Background: The optimal percutaneous interventional strategy for dealing with significant non-culprit lesions in patients with multivessel disease (MVD) with acute myocardial infarction (AMI) at presentation remains controversial.
Methods: A total of 820 patients treated with primary angioplasty for AMI between 1998 and 2002 were classified in groups of patients with single vessel disease (SVD) or MVD (> or =70% stenosis of > or =2 coronary arteries). Patients with MVD were subdivided in 3 groups on the basis of the revascularization strategy: 1) patients undergoing percutaneous coronary intervention (PCI) of the infarct-related artery (IRA) only; 2) patients undergoing PCI of both the IRA and non-IRA(s) during the initial procedure; and 3) patients undergoing PCI of the IRA followed by staged, in-hospital PCI of the non-IRA(s). Procedural, 30-day, and 1-year outcomes are reported.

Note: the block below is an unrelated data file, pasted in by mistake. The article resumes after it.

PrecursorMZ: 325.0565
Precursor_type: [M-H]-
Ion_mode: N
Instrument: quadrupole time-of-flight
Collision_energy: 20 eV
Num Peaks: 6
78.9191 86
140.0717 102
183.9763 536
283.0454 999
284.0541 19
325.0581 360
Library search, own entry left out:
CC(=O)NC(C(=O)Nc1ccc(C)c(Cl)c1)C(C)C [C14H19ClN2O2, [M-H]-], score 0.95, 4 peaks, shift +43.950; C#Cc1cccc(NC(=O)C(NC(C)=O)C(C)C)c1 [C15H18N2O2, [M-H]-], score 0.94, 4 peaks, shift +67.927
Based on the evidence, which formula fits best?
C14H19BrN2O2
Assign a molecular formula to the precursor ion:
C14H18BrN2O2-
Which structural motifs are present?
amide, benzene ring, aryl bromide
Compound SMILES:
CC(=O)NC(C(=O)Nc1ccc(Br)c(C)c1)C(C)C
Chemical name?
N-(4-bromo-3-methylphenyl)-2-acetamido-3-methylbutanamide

Results: At 1 year, compared with patients with SVD, patients with MVD had a higher incidence of re-infarction (5.9% vs 1.6%, P =.003), revascularization (18% vs 9.6%, P <.001), mortality (12% vs 3.2%, P <.001), and major adverse cardiac events (MACEs; 31% vs 13%, P <.001). In patients with MVD, compared with PCI restricted to the IRA only, multivessel PCI was associated with higher rates of re-infarction (13.0% vs 2.8%, P <.001), revascularization (25% vs 15%, P =.007), and MACEs (40% vs 28%, P =.006). Multivessel PCI was an independent predictor of MACEs at 1 year (odds ratio = 1.67, P =.01).
Conclusions: These data suggest that in patients with MVD, PCI should be directed at the IRA only, with decisions about PCI of non-culprit lesions guided by objective evidence of residual ischemia at late follow-up. Further studies are needed to confirm these findings.